The Grand Design
By Stephen Hawking and Leonard Mlodinow
I always wonder how could Stephen Hawking write so many good books given his disability. I heard that his assistants spent great effort in the transcription. Now he teamed up with Mlodinow in writing this book. Mlodinow is a good writer. He should be able to convey Hawking’s thought more effectively.
The reputation of this book preceded its publishing. Before it was printed, the publisher played up the theme that the book would prove that god is not needed in the creation of the universe. It could just be a promotion gimmick. But it kicked off heated discussion, before the book was even read.
I first read the book in the library of a cruise ship last year, just the essential chapters owing to limited time. Back in Hong Kong, I borrowed the Chinese version from the library. Then I bought the original version in Eslite. Thus I read the book three times. But don’t worry. It is not a thick book and can be read in a few days.
The actual content of the book is not as inspiring as I expected. It is a good description in layman term the development of physics and the modern theories. Many chapters are devoted to explaining the basis of reality, the history of scientific development and early experiments. On modern physics, there is a good description on general relativity and quantum mechanics. It even touches on modern particle physics of leptons and fermions, and its Standard Model which has been accepted by the science community several decades ago. All these are well known subjects which have been around for a long time. The book introduces the M theory which is a collection of several string theories aiming to represent a unification of all types of forces. But this is still work-in-progress. If one is interested in science news, all these have already been reported in the newspapers.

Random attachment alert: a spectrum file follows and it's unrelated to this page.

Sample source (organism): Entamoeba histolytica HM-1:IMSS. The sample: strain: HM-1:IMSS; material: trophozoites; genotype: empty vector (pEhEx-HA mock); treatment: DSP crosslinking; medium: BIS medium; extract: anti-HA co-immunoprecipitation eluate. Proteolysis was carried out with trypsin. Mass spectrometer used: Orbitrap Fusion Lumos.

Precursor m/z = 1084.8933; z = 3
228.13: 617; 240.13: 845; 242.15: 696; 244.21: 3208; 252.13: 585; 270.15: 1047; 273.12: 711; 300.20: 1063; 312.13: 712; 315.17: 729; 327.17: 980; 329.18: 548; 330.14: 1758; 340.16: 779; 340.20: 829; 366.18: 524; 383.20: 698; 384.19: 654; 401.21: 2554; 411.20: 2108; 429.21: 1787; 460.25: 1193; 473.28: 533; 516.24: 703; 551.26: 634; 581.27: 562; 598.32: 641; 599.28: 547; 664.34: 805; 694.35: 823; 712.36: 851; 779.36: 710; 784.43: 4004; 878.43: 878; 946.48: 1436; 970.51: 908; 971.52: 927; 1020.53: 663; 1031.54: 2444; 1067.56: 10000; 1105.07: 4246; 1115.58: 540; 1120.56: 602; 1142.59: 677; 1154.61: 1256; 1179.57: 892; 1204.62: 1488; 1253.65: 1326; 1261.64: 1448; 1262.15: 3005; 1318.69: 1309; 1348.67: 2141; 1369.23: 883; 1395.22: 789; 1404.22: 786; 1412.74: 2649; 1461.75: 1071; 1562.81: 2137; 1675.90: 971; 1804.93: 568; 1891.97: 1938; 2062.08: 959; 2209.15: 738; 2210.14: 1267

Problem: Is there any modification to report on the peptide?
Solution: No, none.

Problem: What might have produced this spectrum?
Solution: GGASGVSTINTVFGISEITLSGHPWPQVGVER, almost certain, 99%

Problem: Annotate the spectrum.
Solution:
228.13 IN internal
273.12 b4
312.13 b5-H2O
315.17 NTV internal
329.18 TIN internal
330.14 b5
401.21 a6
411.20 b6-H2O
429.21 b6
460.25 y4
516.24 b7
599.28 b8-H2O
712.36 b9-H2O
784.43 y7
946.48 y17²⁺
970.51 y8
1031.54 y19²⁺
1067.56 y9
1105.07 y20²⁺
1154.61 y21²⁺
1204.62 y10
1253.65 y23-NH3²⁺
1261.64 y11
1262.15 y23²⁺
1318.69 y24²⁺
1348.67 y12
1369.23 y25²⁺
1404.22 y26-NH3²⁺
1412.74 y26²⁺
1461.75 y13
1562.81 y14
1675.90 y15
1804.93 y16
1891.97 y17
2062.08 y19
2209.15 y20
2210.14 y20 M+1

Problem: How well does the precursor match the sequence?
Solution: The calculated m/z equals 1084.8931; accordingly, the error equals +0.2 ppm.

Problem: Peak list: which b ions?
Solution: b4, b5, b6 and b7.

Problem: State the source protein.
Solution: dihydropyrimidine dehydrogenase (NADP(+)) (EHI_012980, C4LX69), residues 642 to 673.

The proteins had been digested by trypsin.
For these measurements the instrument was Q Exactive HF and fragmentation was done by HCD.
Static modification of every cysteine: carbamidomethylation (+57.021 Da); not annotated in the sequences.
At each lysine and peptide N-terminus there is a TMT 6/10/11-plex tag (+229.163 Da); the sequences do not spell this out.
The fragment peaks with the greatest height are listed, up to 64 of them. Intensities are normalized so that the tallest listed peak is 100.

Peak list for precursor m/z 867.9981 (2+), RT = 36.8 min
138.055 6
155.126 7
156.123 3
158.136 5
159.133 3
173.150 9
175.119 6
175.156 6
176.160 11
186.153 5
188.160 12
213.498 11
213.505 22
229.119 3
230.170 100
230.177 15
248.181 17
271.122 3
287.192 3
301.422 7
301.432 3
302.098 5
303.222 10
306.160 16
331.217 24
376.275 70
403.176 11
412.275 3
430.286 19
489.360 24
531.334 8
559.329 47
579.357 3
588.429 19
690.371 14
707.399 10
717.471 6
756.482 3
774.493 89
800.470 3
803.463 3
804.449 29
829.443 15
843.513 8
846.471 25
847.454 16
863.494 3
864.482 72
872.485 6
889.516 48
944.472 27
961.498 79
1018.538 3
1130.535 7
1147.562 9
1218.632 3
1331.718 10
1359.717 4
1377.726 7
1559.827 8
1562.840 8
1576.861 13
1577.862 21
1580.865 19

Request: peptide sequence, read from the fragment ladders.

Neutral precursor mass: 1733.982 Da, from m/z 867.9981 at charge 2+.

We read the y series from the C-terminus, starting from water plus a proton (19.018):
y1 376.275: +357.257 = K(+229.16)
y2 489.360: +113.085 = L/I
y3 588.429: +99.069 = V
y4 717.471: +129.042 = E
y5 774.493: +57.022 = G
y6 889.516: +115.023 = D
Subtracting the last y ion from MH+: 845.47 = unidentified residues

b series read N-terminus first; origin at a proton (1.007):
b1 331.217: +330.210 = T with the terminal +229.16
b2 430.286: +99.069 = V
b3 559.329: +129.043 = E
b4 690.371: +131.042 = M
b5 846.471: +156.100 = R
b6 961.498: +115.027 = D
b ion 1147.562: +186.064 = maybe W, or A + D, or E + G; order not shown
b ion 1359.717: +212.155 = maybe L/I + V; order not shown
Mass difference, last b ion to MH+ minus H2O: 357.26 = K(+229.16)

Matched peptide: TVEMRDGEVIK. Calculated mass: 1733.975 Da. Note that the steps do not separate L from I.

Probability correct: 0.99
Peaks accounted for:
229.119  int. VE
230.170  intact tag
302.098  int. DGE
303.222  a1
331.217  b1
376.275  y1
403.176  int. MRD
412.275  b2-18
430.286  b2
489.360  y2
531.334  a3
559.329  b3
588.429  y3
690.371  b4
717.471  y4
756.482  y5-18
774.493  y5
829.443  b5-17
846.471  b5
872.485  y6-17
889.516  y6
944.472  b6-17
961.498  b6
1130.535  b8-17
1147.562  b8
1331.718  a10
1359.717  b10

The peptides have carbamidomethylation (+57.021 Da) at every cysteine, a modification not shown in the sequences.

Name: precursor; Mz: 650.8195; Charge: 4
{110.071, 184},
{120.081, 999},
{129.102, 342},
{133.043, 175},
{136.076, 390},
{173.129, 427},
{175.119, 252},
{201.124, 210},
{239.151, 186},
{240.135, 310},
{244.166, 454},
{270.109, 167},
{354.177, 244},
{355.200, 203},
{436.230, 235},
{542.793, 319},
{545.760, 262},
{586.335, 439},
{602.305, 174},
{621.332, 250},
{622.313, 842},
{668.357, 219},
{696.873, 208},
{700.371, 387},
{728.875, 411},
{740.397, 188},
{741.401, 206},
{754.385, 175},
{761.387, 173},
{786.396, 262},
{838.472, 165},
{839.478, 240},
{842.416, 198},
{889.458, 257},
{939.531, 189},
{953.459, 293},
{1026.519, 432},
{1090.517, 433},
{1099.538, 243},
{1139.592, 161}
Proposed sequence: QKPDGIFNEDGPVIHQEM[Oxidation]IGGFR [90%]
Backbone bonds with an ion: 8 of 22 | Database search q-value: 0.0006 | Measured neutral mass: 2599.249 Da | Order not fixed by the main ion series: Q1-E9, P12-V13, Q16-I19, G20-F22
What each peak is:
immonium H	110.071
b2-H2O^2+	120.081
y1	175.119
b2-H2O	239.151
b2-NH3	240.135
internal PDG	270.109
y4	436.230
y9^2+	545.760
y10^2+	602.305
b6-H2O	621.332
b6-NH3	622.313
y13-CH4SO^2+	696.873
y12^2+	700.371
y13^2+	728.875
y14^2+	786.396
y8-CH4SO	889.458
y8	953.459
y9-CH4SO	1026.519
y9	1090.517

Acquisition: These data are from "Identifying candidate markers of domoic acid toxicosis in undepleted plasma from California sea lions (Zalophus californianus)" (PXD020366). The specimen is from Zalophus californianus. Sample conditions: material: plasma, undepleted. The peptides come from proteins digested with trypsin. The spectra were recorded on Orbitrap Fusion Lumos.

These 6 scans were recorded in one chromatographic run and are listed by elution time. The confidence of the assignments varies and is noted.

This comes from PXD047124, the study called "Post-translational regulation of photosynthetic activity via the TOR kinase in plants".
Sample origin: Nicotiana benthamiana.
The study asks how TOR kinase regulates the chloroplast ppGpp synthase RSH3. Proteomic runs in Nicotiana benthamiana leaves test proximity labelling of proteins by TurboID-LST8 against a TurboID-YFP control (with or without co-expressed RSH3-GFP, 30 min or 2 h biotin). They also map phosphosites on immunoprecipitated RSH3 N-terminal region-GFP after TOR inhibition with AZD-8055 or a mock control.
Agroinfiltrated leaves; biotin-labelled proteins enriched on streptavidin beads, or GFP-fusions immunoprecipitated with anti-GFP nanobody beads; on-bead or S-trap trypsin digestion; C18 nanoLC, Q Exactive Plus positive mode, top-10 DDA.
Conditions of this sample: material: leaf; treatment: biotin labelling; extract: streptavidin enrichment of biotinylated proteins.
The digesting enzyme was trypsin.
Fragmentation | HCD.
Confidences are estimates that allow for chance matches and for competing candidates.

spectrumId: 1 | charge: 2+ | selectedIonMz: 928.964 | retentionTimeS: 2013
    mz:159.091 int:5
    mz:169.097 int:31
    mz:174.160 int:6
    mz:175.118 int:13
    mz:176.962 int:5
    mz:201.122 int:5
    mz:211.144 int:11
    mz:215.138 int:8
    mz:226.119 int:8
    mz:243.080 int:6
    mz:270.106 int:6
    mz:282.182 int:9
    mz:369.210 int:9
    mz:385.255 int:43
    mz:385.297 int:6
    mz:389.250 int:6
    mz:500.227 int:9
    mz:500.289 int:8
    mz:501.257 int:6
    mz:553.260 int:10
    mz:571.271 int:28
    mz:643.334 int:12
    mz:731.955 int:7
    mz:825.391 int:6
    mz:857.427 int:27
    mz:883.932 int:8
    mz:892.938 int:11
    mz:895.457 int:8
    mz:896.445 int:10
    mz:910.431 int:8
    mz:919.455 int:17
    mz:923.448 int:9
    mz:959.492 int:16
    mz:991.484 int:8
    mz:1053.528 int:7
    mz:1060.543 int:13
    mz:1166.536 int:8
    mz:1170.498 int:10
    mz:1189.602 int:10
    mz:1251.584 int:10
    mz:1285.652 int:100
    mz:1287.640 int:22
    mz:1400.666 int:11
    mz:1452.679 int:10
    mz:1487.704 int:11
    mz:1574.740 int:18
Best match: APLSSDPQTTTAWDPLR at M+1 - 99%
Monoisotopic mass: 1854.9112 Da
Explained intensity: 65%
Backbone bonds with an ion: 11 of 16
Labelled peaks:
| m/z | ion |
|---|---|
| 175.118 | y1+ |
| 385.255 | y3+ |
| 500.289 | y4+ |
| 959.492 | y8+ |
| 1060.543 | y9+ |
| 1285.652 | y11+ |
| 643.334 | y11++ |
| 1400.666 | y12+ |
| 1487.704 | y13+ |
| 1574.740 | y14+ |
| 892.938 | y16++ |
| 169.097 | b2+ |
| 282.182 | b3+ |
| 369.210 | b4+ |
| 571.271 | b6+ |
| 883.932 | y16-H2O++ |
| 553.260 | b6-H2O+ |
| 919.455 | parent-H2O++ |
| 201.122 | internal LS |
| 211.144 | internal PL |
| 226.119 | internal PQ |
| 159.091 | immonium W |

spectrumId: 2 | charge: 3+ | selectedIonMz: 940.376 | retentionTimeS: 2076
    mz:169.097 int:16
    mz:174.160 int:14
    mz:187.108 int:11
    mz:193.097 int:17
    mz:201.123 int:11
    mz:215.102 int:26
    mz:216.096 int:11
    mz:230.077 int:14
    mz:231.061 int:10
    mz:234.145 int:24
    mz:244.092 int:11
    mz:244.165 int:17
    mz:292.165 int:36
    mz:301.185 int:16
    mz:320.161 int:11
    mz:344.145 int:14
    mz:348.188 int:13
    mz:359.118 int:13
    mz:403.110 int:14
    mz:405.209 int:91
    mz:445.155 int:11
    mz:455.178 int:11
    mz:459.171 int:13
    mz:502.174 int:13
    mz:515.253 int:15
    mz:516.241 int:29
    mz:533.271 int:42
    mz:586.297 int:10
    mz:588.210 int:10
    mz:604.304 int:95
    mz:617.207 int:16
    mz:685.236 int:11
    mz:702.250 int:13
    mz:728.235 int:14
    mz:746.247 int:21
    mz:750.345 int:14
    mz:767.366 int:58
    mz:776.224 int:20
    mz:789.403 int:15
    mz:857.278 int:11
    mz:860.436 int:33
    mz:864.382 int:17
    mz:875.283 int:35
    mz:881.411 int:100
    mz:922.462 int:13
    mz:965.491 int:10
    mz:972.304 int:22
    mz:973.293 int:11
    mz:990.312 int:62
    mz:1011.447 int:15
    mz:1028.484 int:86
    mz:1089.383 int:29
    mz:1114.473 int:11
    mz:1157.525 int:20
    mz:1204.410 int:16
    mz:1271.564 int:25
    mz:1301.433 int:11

One subject which is of particular interest is an explanation on Heisenberg’s Uncertainty Principle. Most people understand that observation result is always uncertain because the observation itself, even the light shining on the object, could alter its state. But the definition of the principle is that one could not measure the exact position of an object and also its exact velocity. Position is one fixed point while velocity is speed of travel between two points. Following detailed mathematical deduction from formulas of several theories, Heisenberg proved the Uncertainty Principle as:
or dX . dP >= h/2
where dX is the standard deviation in position, dP is the standard deviation in momentum (mass x velocity), and h is the Planck Constant, which is a very very small constant number. The equation states that both dX and dP cannot be zero, and either could be very large while the other very small for the equation to hold true. Based on this principle, it is derived that that is no absolute emptiness. Vacuum has been found to have a very low level of energy. Furthermore, within a very small duration of time, there could be a burst of very high energy, in the form of matter and anti-matter annihilating each other in a small fraction of a second.
Applying this scenario to a macro scale, within 13 billion years, the age of the universe, which is only a very small fraction of the time of infinity, there could be a burst of very high energy in the form of equal amount of matter and anti-matter annihilating each other. It is still in progress and the remaining energy form the present universe, at least for another short moment of some billions of years.
As regard how the universe could appear from nothing, it is only mentioned in the last page of the book. Here are his exact words, not meant to be understood in an instant:
“Because gravity shapes space and time, it allows space-time to be locally stable but globally unstable. On the scale of the entire universe, the positive energy of the matter could be balanced by the negative gravitational energy, and so there is no restriction on the creation of the whole universe. Because there is a law like gravity, the universe can and will create itself from nothing. Spontaneous creation is the reason there is something rather than nothing.”